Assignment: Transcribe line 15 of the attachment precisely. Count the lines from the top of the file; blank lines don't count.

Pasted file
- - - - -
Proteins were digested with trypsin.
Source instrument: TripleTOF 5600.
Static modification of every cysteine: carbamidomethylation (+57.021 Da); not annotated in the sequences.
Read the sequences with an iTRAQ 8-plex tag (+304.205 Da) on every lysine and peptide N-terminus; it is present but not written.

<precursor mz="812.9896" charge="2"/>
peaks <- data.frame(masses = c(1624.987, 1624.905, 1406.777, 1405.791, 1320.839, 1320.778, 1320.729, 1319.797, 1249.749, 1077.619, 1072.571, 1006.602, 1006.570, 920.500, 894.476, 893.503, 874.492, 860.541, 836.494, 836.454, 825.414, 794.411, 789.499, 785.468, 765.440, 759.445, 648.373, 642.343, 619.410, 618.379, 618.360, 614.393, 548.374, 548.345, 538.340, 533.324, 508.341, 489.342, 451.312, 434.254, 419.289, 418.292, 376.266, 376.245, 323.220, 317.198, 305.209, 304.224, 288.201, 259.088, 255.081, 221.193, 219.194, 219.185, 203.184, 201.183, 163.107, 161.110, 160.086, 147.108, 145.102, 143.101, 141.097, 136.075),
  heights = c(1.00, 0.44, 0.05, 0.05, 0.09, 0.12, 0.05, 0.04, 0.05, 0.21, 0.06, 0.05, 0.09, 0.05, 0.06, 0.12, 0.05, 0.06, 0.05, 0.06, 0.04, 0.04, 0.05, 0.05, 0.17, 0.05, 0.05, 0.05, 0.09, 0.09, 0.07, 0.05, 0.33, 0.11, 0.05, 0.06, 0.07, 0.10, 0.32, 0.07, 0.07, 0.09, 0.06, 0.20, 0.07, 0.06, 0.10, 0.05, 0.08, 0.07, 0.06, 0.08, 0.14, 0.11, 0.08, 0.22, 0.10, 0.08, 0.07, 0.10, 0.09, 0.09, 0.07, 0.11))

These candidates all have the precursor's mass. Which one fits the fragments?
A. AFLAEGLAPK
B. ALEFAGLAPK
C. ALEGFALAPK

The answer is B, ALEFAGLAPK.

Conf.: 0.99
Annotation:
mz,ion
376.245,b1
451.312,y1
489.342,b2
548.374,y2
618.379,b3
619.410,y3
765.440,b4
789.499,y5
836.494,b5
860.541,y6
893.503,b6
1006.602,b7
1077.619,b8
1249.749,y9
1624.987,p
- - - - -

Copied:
mz,ion